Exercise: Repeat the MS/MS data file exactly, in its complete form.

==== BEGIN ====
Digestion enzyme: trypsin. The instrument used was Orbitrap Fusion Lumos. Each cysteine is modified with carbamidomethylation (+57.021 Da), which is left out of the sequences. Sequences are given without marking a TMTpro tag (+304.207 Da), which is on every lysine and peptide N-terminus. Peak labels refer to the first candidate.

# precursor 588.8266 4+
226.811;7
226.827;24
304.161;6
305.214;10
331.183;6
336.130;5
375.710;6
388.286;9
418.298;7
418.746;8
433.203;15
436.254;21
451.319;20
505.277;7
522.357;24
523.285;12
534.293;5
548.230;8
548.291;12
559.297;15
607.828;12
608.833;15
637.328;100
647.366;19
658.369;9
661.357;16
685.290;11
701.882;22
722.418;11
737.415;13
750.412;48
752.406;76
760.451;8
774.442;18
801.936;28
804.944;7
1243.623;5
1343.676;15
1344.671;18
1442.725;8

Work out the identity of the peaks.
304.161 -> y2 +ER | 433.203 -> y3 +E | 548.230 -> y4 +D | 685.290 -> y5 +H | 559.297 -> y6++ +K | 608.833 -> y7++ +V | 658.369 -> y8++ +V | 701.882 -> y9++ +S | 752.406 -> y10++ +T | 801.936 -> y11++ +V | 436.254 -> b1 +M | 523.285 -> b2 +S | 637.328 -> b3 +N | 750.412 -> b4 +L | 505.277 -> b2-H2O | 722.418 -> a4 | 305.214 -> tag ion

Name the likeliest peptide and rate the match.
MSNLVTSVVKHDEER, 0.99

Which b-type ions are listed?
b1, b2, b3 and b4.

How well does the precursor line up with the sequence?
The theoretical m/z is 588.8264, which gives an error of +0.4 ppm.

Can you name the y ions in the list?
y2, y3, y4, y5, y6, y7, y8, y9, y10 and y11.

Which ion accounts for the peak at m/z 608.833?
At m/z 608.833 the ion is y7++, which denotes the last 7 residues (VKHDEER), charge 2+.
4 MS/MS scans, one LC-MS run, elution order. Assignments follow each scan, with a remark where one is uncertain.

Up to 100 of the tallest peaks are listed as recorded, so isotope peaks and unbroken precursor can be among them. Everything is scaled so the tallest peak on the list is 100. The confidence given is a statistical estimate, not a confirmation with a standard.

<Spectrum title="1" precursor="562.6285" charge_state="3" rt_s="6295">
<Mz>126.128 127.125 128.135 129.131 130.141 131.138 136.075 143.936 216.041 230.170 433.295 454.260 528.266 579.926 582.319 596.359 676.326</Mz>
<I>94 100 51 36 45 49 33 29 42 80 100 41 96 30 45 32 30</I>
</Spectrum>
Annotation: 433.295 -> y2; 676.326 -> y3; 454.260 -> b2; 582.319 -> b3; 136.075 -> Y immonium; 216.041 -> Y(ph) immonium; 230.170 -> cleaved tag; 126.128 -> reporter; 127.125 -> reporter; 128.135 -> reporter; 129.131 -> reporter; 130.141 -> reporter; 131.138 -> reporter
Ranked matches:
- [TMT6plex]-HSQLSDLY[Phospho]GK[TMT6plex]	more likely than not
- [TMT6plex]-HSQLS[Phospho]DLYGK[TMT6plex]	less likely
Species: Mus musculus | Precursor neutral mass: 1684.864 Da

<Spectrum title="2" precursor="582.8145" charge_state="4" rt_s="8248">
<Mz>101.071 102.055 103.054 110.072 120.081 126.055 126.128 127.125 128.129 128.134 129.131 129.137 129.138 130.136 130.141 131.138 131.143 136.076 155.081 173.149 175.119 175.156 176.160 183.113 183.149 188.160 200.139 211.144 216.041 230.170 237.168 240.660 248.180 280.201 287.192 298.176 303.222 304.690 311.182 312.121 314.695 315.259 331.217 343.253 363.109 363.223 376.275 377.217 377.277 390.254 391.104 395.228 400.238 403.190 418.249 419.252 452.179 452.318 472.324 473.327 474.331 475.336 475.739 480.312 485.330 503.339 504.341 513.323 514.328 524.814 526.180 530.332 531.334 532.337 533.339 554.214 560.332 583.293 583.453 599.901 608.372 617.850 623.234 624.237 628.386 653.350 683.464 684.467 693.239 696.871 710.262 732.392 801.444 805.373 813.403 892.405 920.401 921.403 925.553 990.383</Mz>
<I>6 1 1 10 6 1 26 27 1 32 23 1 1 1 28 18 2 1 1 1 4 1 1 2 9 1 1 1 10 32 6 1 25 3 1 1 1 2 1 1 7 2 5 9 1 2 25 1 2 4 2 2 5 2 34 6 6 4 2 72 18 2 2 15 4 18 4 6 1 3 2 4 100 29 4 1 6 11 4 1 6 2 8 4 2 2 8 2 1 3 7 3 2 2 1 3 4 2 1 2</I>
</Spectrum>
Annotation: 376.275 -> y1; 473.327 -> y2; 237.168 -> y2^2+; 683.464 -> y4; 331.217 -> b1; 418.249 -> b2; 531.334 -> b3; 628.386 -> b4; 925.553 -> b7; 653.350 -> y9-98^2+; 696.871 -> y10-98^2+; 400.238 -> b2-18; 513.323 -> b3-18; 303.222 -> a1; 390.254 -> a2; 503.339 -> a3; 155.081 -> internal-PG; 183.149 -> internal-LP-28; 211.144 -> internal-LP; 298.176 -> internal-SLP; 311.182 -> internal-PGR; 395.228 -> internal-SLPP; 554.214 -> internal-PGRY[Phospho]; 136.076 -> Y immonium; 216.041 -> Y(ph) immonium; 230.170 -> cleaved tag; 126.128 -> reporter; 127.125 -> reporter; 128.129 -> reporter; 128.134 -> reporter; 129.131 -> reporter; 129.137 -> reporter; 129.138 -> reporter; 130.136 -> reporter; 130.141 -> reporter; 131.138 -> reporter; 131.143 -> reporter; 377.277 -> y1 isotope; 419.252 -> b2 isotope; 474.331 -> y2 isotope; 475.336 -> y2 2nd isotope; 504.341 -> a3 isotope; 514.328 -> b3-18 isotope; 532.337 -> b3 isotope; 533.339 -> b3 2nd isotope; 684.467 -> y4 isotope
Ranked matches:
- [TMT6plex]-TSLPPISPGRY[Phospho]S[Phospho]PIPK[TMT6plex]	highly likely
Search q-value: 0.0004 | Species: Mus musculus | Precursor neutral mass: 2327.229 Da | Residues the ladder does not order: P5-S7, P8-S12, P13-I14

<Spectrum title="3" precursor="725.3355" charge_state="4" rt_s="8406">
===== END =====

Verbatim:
Digestion enzyme: trypsin. The instrument used was Orbitrap Fusion Lumos. Each cysteine is modified with carbamidomethylation (+57.021 Da), which is left out of the sequences. Sequences are given without marking a TMTpro tag (+304.207 Da), which is on every lysine and peptide N-terminus. Peak labels refer to the first candidate.

# precursor 588.8266 4+
226.811;7
226.827;24
304.161;6
305.214;10
331.183;6
336.130;5
375.710;6
388.286;9
418.298;7
418.746;8
433.203;15
436.254;21
451.319;20
505.277;7
522.357;24
523.285;12
534.293;5
548.230;8
548.291;12
559.297;15
607.828;12
608.833;15
637.328;100
647.366;19
658.369;9
661.357;16
685.290;11
701.882;22
722.418;11
737.415;13
750.412;48
752.406;76
760.451;8
774.442;18
801.936;28
804.944;7
1243.623;5
1343.676;15
1344.671;18
1442.725;8

Work out the identity of the peaks.
304.161 -> y2 +ER | 433.203 -> y3 +E | 548.230 -> y4 +D | 685.290 -> y5 +H | 559.297 -> y6++ +K | 608.833 -> y7++ +V | 658.369 -> y8++ +V | 701.882 -> y9++ +S | 752.406 -> y10++ +T | 801.936 -> y11++ +V | 436.254 -> b1 +M | 523.285 -> b2 +S | 637.328 -> b3 +N | 750.412 -> b4 +L | 505.277 -> b2-H2O | 722.418 -> a4 | 305.214 -> tag ion

Name the likeliest peptide and rate the match.
MSNLVTSVVKHDEER, 0.99

Which b-type ions are listed?
b1, b2, b3 and b4.

How well does the precursor line up with the sequence?
The theoretical m/z is 588.8264, which gives an error of +0.4 ppm.

Can you name the y ions in the list?
y2, y3, y4, y5, y6, y7, y8, y9, y10 and y11.

Which ion accounts for the peak at m/z 608.833?
At m/z 608.833 the ion is y7++, which denotes the last 7 residues (VKHDEER), charge 2+.
4 MS/MS scans, one LC-MS run, elution order. Assignments follow each scan, with a remark where one is uncertain.

Up to 100 of the tallest peaks are listed as recorded, so isotope peaks and unbroken precursor can be among them. Everything is scaled so the tallest peak on the list is 100. The confidence given is a statistical estimate, not a confirmation with a standard.

<Spectrum title="1" precursor="562.6285" charge_state="3" rt_s="6295">
<Mz>126.128 127.125 128.135 129.131 130.141 131.138 136.075 143.936 216.041 230.170 433.295 454.260 528.266 579.926 582.319 596.359 676.326</Mz>
<I>94 100 51 36 45 49 33 29 42 80 100 41 96 30 45 32 30</I>
</Spectrum>
Annotation: 433.295 -> y2; 676.326 -> y3; 454.260 -> b2; 582.319 -> b3; 136.075 -> Y immonium; 216.041 -> Y(ph) immonium; 230.170 -> cleaved tag; 126.128 -> reporter; 127.125 -> reporter; 128.135 -> reporter; 129.131 -> reporter; 130.141 -> reporter; 131.138 -> reporter
Ranked matches:
- [TMT6plex]-HSQLSDLY[Phospho]GK[TMT6plex]	more likely than not
- [TMT6plex]-HSQLS[Phospho]DLYGK[TMT6plex]	less likely
Species: Mus musculus | Precursor neutral mass: 1684.864 Da

<Spectrum title="2" precursor="582.8145" charge_state="4" rt_s="8248">
<Mz>101.071 102.055 103.054 110.072 120.081 126.055 126.128 127.125 128.129 128.134 129.131 129.137 129.138 130.136 130.141 131.138 131.143 136.076 155.081 173.149 175.119 175.156 176.160 183.113 183.149 188.160 200.139 211.144 216.041 230.170 237.168 240.660 248.180 280.201 287.192 298.176 303.222 304.690 311.182 312.121 314.695 315.259 331.217 343.253 363.109 363.223 376.275 377.217 377.277 390.254 391.104 395.228 400.238 403.190 418.249 419.252 452.179 452.318 472.324 473.327 474.331 475.336 475.739 480.312 485.330 503.339 504.341 513.323 514.328 524.814 526.180 530.332 531.334 532.337 533.339 554.214 560.332 583.293 583.453 599.901 608.372 617.850 623.234 624.237 628.386 653.350 683.464 684.467 693.239 696.871 710.262 732.392 801.444 805.373 813.403 892.405 920.401 921.403 925.553 990.383</Mz>
<I>6 1 1 10 6 1 26 27 1 32 23 1 1 1 28 18 2 1 1 1 4 1 1 2 9 1 1 1 10 32 6 1 25 3 1 1 1 2 1 1 7 2 5 9 1 2 25 1 2 4 2 2 5 2 34 6 6 4 2 72 18 2 2 15 4 18 4 6 1 3 2 4 100 29 4 1 6 11 4 1 6 2 8 4 2 2 8 2 1 3 7 3 2 2 1 3 4 2 1 2</I>
</Spectrum>
Annotation: 376.275 -> y1; 473.327 -> y2; 237.168 -> y2^2+; 683.464 -> y4; 331.217 -> b1; 418.249 -> b2; 531.334 -> b3; 628.386 -> b4; 925.553 -> b7; 653.350 -> y9-98^2+; 696.871 -> y10-98^2+; 400.238 -> b2-18; 513.323 -> b3-18; 303.222 -> a1; 390.254 -> a2; 503.339 -> a3; 155.081 -> internal-PG; 183.149 -> internal-LP-28; 211.144 -> internal-LP; 298.176 -> internal-SLP; 311.182 -> internal-PGR; 395.228 -> internal-SLPP; 554.214 -> internal-PGRY[Phospho]; 136.076 -> Y immonium; 216.041 -> Y(ph) immonium; 230.170 -> cleaved tag; 126.128 -> reporter; 127.125 -> reporter; 128.129 -> reporter; 128.134 -> reporter; 129.131 -> reporter; 129.137 -> reporter; 129.138 -> reporter; 130.136 -> reporter; 130.141 -> reporter; 131.138 -> reporter; 131.143 -> reporter; 377.277 -> y1 isotope; 419.252 -> b2 isotope; 474.331 -> y2 isotope; 475.336 -> y2 2nd isotope; 504.341 -> a3 isotope; 514.328 -> b3-18 isotope; 532.337 -> b3 isotope; 533.339 -> b3 2nd isotope; 684.467 -> y4 isotope
Ranked matches:
- [TMT6plex]-TSLPPISPGRY[Phospho]S[Phospho]PIPK[TMT6plex]	highly likely
Search q-value: 0.0004 | Species: Mus musculus | Precursor neutral mass: 2327.229 Da | Residues the ladder does not order: P5-S7, P8-S12, P13-I14

<Spectrum title="3" precursor="725.3355" charge_state="4" rt_s="8406">